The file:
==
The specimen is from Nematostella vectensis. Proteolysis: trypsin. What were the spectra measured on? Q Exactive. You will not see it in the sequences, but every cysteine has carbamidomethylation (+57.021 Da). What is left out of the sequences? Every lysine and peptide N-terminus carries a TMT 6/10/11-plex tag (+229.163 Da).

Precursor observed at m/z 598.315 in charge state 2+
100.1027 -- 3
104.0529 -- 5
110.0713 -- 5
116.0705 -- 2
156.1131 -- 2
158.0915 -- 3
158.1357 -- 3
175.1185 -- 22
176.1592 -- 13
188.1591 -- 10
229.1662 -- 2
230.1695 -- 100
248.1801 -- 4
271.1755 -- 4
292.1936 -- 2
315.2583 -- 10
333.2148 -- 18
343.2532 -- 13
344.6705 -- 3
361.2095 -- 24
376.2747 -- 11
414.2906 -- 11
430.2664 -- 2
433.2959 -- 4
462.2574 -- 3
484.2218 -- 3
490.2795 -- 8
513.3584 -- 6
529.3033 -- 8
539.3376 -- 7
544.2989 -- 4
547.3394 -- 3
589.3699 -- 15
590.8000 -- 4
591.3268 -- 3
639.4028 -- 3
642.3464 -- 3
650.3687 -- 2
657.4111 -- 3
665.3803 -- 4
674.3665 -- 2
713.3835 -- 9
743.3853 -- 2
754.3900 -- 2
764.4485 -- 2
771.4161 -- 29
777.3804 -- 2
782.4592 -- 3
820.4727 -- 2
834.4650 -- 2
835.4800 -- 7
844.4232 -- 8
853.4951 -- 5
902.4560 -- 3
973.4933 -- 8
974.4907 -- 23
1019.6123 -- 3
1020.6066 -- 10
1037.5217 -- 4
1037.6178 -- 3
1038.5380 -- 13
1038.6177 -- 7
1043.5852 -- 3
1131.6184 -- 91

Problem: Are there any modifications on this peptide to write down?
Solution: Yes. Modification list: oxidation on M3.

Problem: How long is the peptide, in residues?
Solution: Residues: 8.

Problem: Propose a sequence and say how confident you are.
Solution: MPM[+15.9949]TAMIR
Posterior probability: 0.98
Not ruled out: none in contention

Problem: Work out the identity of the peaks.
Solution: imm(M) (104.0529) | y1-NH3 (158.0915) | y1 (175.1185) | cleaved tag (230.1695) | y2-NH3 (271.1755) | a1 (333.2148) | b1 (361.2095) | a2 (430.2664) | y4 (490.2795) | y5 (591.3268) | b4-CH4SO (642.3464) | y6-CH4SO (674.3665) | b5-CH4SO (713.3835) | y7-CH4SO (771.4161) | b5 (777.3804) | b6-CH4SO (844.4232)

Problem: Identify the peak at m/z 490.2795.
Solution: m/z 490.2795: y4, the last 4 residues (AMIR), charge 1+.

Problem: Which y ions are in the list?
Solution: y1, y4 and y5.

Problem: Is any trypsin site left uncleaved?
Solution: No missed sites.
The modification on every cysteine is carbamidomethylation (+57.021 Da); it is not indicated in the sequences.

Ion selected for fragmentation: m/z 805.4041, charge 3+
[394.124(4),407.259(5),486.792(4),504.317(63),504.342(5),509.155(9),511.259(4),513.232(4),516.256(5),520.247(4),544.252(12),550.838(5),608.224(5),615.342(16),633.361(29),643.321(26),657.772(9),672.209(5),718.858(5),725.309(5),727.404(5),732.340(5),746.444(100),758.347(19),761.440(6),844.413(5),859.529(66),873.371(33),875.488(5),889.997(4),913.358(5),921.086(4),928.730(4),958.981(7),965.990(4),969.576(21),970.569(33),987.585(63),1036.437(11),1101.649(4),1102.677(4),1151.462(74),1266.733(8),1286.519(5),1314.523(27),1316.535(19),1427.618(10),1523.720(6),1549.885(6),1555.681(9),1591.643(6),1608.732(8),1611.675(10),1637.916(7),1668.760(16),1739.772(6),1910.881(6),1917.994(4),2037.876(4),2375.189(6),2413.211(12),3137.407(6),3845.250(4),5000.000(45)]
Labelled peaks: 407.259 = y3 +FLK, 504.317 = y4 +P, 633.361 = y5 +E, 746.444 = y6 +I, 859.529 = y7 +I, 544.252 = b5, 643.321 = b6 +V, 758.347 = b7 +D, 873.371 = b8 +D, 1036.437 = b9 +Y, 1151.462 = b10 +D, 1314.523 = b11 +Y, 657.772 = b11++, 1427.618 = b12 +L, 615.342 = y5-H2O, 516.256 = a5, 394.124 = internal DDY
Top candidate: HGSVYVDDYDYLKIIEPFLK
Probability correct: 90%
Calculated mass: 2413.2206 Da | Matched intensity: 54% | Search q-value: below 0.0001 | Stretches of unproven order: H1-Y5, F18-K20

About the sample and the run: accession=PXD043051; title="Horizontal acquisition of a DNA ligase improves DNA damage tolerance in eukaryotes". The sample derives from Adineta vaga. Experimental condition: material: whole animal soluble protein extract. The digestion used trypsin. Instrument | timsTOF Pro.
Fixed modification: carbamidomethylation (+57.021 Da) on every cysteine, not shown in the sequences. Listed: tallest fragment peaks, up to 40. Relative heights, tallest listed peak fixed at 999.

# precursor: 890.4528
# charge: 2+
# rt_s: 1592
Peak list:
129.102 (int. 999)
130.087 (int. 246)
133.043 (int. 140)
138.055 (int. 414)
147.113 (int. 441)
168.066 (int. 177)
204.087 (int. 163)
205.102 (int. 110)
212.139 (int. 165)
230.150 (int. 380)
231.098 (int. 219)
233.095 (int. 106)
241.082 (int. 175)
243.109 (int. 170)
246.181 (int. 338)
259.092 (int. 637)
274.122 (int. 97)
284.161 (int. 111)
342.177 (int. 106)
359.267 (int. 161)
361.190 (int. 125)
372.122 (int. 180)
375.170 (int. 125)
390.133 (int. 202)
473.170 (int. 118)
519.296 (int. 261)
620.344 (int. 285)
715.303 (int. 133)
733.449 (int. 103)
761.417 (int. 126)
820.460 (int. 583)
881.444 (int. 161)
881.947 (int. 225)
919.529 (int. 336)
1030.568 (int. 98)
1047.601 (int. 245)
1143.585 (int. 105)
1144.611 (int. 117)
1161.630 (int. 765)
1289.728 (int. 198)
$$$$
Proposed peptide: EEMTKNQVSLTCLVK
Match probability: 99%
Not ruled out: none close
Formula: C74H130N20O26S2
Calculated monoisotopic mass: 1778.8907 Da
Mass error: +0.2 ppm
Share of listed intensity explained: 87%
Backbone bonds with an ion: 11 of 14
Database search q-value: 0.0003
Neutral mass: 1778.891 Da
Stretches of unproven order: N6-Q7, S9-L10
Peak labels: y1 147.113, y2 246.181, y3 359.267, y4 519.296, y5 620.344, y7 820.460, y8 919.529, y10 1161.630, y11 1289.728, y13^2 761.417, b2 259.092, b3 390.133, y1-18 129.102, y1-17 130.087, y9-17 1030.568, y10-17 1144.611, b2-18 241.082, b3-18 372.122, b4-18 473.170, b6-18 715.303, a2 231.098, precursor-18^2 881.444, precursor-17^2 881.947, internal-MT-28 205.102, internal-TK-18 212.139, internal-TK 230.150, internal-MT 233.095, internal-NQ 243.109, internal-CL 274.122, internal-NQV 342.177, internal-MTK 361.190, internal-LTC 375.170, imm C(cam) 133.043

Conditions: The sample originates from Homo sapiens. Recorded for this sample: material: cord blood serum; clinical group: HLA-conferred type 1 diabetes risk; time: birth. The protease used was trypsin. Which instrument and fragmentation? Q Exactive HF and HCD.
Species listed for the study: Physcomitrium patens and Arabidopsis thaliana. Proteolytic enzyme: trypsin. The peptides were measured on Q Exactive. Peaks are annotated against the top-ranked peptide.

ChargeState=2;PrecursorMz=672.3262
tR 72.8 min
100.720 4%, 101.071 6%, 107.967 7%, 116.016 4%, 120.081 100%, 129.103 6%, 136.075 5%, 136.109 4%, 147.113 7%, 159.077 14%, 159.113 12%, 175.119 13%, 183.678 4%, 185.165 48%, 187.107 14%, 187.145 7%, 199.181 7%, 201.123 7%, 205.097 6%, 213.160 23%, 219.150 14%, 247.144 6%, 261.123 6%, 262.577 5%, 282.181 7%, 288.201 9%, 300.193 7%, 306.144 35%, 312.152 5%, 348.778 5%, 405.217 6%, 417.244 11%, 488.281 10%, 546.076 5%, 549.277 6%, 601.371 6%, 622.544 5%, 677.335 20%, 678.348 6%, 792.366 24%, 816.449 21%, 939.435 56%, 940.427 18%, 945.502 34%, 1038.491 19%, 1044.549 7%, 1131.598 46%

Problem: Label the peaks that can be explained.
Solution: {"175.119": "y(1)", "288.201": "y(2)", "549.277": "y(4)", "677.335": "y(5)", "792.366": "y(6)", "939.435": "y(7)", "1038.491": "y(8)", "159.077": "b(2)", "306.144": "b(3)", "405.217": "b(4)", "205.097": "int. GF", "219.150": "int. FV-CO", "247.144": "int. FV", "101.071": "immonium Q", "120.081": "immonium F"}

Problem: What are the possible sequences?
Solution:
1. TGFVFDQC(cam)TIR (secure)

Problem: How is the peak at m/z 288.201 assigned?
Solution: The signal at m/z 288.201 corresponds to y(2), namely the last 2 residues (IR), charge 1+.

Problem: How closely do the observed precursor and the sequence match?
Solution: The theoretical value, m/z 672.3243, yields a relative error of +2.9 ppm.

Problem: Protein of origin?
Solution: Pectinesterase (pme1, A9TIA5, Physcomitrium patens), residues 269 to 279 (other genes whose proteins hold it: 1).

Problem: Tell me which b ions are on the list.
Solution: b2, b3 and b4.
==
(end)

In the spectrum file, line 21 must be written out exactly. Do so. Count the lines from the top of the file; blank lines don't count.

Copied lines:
344.6705 -- 3